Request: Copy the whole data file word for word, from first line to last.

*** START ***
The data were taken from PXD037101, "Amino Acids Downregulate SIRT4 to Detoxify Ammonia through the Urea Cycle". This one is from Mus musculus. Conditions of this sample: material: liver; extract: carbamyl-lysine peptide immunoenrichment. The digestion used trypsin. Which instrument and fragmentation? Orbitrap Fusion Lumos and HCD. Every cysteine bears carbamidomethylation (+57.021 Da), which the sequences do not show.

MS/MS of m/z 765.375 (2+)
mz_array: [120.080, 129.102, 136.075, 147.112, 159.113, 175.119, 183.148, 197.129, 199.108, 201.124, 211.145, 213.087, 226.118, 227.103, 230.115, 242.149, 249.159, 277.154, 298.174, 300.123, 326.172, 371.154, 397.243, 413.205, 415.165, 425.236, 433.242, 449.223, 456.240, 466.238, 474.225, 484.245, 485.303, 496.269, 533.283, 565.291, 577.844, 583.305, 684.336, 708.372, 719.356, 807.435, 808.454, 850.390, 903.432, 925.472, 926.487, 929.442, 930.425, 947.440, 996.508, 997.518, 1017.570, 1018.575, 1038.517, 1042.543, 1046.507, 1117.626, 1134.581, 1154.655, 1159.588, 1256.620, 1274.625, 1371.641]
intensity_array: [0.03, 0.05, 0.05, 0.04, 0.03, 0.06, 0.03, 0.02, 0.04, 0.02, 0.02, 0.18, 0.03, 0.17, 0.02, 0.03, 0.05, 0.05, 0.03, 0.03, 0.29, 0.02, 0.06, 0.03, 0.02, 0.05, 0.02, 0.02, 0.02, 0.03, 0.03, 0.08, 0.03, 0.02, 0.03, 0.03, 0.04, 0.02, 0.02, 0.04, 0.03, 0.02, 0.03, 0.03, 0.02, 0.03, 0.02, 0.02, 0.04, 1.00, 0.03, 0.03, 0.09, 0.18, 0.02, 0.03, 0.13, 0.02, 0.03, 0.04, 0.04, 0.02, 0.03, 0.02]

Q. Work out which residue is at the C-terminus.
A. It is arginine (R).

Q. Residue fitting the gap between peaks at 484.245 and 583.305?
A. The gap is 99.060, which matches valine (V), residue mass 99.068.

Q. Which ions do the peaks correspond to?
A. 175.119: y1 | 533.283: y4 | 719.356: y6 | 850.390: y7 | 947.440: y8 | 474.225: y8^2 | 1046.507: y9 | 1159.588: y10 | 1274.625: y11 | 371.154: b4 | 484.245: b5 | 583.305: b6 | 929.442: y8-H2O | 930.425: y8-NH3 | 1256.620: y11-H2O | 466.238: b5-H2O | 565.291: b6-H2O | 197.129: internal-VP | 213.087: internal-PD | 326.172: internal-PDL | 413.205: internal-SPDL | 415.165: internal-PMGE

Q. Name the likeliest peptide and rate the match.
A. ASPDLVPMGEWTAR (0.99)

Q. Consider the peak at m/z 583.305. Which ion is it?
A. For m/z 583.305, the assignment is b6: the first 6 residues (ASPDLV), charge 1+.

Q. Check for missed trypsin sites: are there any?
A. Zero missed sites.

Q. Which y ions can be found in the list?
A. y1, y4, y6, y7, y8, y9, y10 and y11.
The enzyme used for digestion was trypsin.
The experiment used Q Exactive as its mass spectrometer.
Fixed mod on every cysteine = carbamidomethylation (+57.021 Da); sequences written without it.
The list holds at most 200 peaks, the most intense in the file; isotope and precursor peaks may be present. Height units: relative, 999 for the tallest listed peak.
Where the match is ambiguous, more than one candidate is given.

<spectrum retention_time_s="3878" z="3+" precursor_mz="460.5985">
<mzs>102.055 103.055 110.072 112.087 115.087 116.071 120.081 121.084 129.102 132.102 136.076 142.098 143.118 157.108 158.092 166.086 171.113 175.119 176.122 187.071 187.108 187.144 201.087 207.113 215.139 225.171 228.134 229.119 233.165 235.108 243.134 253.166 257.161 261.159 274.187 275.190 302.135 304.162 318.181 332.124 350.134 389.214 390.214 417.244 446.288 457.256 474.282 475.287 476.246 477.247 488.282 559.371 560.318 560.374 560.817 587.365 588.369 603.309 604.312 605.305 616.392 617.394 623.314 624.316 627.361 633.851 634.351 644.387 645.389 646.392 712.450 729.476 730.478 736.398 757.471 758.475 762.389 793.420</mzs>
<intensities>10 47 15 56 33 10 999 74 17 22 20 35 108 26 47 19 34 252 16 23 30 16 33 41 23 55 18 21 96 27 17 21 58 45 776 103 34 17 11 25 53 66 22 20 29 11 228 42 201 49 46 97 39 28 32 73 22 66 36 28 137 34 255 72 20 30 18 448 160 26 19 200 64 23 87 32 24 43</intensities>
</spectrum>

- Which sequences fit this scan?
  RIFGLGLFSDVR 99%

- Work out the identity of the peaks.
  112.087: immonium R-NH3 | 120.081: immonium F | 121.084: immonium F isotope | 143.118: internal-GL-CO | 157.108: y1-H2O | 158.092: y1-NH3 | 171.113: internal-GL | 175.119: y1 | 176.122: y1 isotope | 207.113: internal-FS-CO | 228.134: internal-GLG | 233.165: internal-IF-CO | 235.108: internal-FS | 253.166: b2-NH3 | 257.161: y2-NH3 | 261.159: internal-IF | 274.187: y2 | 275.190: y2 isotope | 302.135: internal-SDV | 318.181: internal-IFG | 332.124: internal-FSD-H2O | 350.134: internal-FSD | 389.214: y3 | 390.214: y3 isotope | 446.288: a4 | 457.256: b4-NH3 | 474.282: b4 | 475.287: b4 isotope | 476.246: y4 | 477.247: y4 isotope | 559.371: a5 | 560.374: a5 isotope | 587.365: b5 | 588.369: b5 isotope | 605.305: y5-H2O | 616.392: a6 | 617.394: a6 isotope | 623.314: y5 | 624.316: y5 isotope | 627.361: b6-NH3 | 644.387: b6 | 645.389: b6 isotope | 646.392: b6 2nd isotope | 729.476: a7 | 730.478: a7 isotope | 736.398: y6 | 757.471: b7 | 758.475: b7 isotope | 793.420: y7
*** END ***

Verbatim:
The data were taken from PXD037101, "Amino Acids Downregulate SIRT4 to Detoxify Ammonia through the Urea Cycle". This one is from Mus musculus. Conditions of this sample: material: liver; extract: carbamyl-lysine peptide immunoenrichment. The digestion used trypsin. Which instrument and fragmentation? Orbitrap Fusion Lumos and HCD. Every cysteine bears carbamidomethylation (+57.021 Da), which the sequences do not show.

MS/MS of m/z 765.375 (2+)
mz_array: [120.080, 129.102, 136.075, 147.112, 159.113, 175.119, 183.148, 197.129, 199.108, 201.124, 211.145, 213.087, 226.118, 227.103, 230.115, 242.149, 249.159, 277.154, 298.174, 300.123, 326.172, 371.154, 397.243, 413.205, 415.165, 425.236, 433.242, 449.223, 456.240, 466.238, 474.225, 484.245, 485.303, 496.269, 533.283, 565.291, 577.844, 583.305, 684.336, 708.372, 719.356, 807.435, 808.454, 850.390, 903.432, 925.472, 926.487, 929.442, 930.425, 947.440, 996.508, 997.518, 1017.570, 1018.575, 1038.517, 1042.543, 1046.507, 1117.626, 1134.581, 1154.655, 1159.588, 1256.620, 1274.625, 1371.641]
intensity_array: [0.03, 0.05, 0.05, 0.04, 0.03, 0.06, 0.03, 0.02, 0.04, 0.02, 0.02, 0.18, 0.03, 0.17, 0.02, 0.03, 0.05, 0.05, 0.03, 0.03, 0.29, 0.02, 0.06, 0.03, 0.02, 0.05, 0.02, 0.02, 0.02, 0.03, 0.03, 0.08, 0.03, 0.02, 0.03, 0.03, 0.04, 0.02, 0.02, 0.04, 0.03, 0.02, 0.03, 0.03, 0.02, 0.03, 0.02, 0.02, 0.04, 1.00, 0.03, 0.03, 0.09, 0.18, 0.02, 0.03, 0.13, 0.02, 0.03, 0.04, 0.04, 0.02, 0.03, 0.02]

Q. Work out which residue is at the C-terminus.
A. It is arginine (R).

Q. Residue fitting the gap between peaks at 484.245 and 583.305?
A. The gap is 99.060, which matches valine (V), residue mass 99.068.

Q. Which ions do the peaks correspond to?
A. 175.119: y1 | 533.283: y4 | 719.356: y6 | 850.390: y7 | 947.440: y8 | 474.225: y8^2 | 1046.507: y9 | 1159.588: y10 | 1274.625: y11 | 371.154: b4 | 484.245: b5 | 583.305: b6 | 929.442: y8-H2O | 930.425: y8-NH3 | 1256.620: y11-H2O | 466.238: b5-H2O | 565.291: b6-H2O | 197.129: internal-VP | 213.087: internal-PD | 326.172: internal-PDL | 413.205: internal-SPDL | 415.165: internal-PMGE

Q. Name the likeliest peptide and rate the match.
A. ASPDLVPMGEWTAR (0.99)

Q. Consider the peak at m/z 583.305. Which ion is it?
A. For m/z 583.305, the assignment is b6: the first 6 residues (ASPDLV), charge 1+.

Q. Check for missed trypsin sites: are there any?
A. Zero missed sites.

Q. Which y ions can be found in the list?
A. y1, y4, y6, y7, y8, y9, y10 and y11.
The enzyme used for digestion was trypsin.
The experiment used Q Exactive as its mass spectrometer.
Fixed mod on every cysteine = carbamidomethylation (+57.021 Da); sequences written without it.
The list holds at most 200 peaks, the most intense in the file; isotope and precursor peaks may be present. Height units: relative, 999 for the tallest listed peak.
Where the match is ambiguous, more than one candidate is given.

<spectrum retention_time_s="3878" z="3+" precursor_mz="460.5985">
<mzs>102.055 103.055 110.072 112.087 115.087 116.071 120.081 121.084 129.102 132.102 136.076 142.098 143.118 157.108 158.092 166.086 171.113 175.119 176.122 187.071 187.108 187.144 201.087 207.113 215.139 225.171 228.134 229.119 233.165 235.108 243.134 253.166 257.161 261.159 274.187 275.190 302.135 304.162 318.181 332.124 350.134 389.214 390.214 417.244 446.288 457.256 474.282 475.287 476.246 477.247 488.282 559.371 560.318 560.374 560.817 587.365 588.369 603.309 604.312 605.305 616.392 617.394 623.314 624.316 627.361 633.851 634.351 644.387 645.389 646.392 712.450 729.476 730.478 736.398 757.471 758.475 762.389 793.420</mzs>
<intensities>10 47 15 56 33 10 999 74 17 22 20 35 108 26 47 19 34 252 16 23 30 16 33 41 23 55 18 21 96 27 17 21 58 45 776 103 34 17 11 25 53 66 22 20 29 11 228 42 201 49 46 97 39 28 32 73 22 66 36 28 137 34 255 72 20 30 18 448 160 26 19 200 64 23 87 32 24 43</intensities>
</spectrum>

- Which sequences fit this scan?
  RIFGLGLFSDVR 99%

- Work out the identity of the peaks.
  112.087: immonium R-NH3 | 120.081: immonium F | 121.084: immonium F isotope | 143.118: internal-GL-CO | 157.108: y1-H2O | 158.092: y1-NH3 | 171.113: internal-GL | 175.119: y1 | 176.122: y1 isotope | 207.113: internal-FS-CO | 228.134: internal-GLG | 233.165: internal-IF-CO | 235.108: internal-FS | 253.166: b2-NH3 | 257.161: y2-NH3 | 261.159: internal-IF | 274.187: y2 | 275.190: y2 isotope | 302.135: internal-SDV | 318.181: internal-IFG | 332.124: internal-FSD-H2O | 350.134: internal-FSD | 389.214: y3 | 390.214: y3 isotope | 446.288: a4 | 457.256: b4-NH3 | 474.282: b4 | 475.287: b4 isotope | 476.246: y4 | 477.247: y4 isotope | 559.371: a5 | 560.374: a5 isotope | 587.365: b5 | 588.369: b5 isotope | 605.305: y5-H2O | 616.392: a6 | 617.394: a6 isotope | 623.314: y5 | 624.316: y5 isotope | 627.361: b6-NH3 | 644.387: b6 | 645.389: b6 isotope | 646.392: b6 2nd isotope | 729.476: a7 | 730.478: a7 isotope | 736.398: y6 | 757.471: b7 | 758.475: b7 isotope | 793.420: y7